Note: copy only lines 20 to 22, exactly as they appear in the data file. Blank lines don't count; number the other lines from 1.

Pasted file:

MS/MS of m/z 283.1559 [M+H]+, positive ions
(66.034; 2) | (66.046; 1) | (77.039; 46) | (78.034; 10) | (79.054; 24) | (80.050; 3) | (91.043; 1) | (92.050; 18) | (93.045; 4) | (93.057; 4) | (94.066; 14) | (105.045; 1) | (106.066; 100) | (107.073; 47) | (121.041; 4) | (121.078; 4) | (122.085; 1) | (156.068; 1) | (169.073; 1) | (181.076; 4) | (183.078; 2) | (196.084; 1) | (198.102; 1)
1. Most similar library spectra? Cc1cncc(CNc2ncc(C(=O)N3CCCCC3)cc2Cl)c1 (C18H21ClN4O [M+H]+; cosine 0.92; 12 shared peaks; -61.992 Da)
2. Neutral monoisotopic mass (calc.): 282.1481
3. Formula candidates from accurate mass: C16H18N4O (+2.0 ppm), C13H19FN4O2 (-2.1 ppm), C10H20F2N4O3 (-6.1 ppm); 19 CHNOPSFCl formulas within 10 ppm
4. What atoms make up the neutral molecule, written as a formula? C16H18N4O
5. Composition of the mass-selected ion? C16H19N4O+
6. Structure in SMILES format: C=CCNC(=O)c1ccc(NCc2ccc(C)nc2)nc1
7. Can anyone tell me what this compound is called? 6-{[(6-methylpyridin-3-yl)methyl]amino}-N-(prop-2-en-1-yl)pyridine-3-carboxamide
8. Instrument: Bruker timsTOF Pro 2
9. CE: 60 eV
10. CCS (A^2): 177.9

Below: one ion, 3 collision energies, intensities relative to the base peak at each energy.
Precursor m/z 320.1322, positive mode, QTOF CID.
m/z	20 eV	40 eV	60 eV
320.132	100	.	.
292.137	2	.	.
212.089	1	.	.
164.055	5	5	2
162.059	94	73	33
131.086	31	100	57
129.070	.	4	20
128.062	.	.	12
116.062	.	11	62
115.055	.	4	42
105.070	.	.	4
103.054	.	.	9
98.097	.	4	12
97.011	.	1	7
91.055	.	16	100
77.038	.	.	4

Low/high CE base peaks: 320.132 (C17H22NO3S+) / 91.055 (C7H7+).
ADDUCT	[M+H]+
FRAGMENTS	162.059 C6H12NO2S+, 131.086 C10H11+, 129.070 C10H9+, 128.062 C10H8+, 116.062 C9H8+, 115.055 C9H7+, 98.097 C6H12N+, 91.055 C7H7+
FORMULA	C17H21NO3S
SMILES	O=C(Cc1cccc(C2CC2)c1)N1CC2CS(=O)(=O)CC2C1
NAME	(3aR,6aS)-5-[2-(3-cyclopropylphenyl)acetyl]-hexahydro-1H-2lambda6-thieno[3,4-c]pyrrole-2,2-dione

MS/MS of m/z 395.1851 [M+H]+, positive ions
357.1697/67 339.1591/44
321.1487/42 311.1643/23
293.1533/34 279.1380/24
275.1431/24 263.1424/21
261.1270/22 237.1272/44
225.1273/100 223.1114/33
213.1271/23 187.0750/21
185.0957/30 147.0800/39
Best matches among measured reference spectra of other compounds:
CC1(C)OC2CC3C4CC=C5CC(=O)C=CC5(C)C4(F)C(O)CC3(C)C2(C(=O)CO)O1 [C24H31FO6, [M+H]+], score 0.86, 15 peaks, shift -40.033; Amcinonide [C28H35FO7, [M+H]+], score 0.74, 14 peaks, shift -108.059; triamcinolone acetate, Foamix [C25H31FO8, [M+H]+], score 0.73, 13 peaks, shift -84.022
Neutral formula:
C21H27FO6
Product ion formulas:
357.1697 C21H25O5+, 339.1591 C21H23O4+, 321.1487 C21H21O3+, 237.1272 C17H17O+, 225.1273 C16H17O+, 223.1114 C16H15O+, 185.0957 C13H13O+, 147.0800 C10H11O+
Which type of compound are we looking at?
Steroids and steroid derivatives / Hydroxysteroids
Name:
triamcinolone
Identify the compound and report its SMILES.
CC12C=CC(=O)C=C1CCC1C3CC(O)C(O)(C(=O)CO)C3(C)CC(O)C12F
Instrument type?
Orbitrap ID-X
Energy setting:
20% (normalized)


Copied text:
162.059	94	73	33
131.086	31	100	57
129.070	.	4	20